Best-selling author John Grisham visited Reed’s Department Store on Tuesday to sign copies of his 23rd book, “Ford County.” He took time out from his signing duties to answer a few questions about writing and publishing from the Daily Journal’s M. Scott Morris.
Q: What advice would you give an aspiring writer about getting published?
A: Don’t worry about getting published until you finish the book. That’s a mistake a lot of people make. They start writing and they’re full of enthusiasm and all these big dreams and ideas and all that, before they finish the book.
Q: Is that the biggest mistake?
The worst thing you can do when you’re writing a book is talk about it or show some of it to all of your friends. Don’t show it to anybody until you’re finished with it.
The best advice I’d give to anybody: Unless you’re writing one page a day, nothing’s going to happen. You’ve got to make yourself write at least one page a day, and at the end of the year you’re going to have a whole lot of pages.
You can think about it forever. You can start and stop, and have all this angst about your writing and blah, blah, blah. Until you’re writing a page a day, nothing will happen.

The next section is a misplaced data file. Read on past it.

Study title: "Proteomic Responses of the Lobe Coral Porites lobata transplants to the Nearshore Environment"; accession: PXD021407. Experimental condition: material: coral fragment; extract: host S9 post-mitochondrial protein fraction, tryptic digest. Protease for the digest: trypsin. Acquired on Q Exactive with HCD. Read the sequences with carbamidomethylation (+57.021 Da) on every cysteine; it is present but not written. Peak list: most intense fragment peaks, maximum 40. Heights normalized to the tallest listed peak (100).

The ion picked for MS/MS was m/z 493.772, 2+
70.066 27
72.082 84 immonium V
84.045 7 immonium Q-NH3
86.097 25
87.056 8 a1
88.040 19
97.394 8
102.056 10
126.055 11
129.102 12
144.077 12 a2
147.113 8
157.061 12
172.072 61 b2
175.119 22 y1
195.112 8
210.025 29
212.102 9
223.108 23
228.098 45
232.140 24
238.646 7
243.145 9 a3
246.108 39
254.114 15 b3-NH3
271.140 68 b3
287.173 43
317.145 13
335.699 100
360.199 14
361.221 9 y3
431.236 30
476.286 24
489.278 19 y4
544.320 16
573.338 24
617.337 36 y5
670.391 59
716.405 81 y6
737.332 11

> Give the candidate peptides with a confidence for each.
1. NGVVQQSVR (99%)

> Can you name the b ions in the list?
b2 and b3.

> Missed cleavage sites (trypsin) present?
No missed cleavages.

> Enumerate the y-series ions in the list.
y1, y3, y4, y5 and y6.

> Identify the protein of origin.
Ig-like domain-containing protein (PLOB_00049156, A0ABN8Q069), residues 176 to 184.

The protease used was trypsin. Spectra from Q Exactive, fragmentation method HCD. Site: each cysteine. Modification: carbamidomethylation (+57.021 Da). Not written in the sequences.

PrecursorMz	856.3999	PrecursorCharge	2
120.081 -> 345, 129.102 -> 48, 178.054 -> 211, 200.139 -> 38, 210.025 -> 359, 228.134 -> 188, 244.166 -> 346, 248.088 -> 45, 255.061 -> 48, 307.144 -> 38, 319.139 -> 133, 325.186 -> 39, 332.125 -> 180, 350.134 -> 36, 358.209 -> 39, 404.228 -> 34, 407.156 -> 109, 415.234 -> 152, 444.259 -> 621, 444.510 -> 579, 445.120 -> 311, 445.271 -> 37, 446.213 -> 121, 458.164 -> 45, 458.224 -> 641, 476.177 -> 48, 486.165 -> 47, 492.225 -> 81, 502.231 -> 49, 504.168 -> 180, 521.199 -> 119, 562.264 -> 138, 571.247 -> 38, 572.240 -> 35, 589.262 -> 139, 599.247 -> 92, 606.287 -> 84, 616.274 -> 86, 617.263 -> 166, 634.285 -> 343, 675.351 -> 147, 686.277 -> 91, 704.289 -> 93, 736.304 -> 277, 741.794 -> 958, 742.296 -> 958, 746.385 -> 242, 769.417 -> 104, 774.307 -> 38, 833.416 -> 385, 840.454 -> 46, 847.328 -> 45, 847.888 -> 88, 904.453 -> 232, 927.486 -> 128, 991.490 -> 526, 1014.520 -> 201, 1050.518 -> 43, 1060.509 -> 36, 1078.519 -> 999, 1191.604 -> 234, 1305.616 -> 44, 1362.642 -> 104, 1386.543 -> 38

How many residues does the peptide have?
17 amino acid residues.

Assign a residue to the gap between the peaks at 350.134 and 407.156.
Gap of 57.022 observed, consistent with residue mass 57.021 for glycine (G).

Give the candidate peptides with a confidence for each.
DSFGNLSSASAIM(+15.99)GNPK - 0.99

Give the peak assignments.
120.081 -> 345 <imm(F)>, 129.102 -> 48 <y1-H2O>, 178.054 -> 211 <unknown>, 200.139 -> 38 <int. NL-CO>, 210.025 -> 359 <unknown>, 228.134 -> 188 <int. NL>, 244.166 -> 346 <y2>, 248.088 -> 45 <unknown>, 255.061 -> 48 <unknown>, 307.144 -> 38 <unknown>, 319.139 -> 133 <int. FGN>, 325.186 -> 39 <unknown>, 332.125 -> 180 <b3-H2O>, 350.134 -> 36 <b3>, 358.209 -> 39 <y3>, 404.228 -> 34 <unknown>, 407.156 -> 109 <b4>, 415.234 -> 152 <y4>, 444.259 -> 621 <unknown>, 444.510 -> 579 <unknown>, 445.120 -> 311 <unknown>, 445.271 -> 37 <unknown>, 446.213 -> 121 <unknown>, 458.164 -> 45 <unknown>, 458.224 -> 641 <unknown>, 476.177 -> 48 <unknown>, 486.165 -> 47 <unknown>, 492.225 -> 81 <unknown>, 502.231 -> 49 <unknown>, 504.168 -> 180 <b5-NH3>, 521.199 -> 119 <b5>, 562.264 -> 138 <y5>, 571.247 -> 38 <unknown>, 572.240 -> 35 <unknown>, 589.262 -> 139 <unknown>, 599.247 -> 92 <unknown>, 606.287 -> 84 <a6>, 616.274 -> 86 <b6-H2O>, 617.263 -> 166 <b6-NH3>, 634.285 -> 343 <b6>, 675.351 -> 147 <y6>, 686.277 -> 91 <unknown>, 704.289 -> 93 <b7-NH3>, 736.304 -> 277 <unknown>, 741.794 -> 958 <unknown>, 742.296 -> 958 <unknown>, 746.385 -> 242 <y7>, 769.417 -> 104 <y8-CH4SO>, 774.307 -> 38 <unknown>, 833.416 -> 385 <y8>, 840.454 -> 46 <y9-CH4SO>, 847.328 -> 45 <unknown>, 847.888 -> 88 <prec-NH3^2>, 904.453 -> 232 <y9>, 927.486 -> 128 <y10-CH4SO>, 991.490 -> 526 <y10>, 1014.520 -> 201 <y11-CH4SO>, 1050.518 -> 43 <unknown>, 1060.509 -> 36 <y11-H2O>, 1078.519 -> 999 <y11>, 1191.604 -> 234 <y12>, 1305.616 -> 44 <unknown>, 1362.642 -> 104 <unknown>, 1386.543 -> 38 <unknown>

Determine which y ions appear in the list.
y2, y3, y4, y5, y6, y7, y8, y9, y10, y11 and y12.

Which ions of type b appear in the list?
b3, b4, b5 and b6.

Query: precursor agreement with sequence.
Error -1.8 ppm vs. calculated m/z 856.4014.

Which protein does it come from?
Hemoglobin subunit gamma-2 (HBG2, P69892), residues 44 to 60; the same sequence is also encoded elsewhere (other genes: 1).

Q: What do you think about digital e-books and e-readers offered by Amazon and Barnes & Noble?
That’s the future. I have not sold any of my books yet through Amazon that way. We are about to offer the backlist.
This book right here costs $24, and that’s a fair price. At $24, there’s money there for the retailer, for the wholesaler, for the publisher, for the author and for everybody along the food chain.
If the value of this book becomes $10, as it would be on Amazon as an e-book if I offered it, obviously, you’re really shaking up the economics of publishing.
Last year, e-books were 1.6 percent of all books sold, which was not very much. That number’s going to go up this year, we’re just not sure what it’s going to be.
The big question is in five years and 10 years, how many people are going to be reading this book on an e-reader?
If it’s 10 percent, that is a certain set of economics. If it’s 50 percent, things are changing drastically, and you’re going to see a lot of bookstores close and publishers go out of business.
The established authors are going to be OK, but it’s going to be difficult for aspiring authors to get published.
And no one knows. We talked to Amazon last week. We asked them a question: In five years, how big is the e-market? They said, “We don’t know.”
It’s obviously going to change things, but how much?
M. Scott Morris/NEMS Daily Journal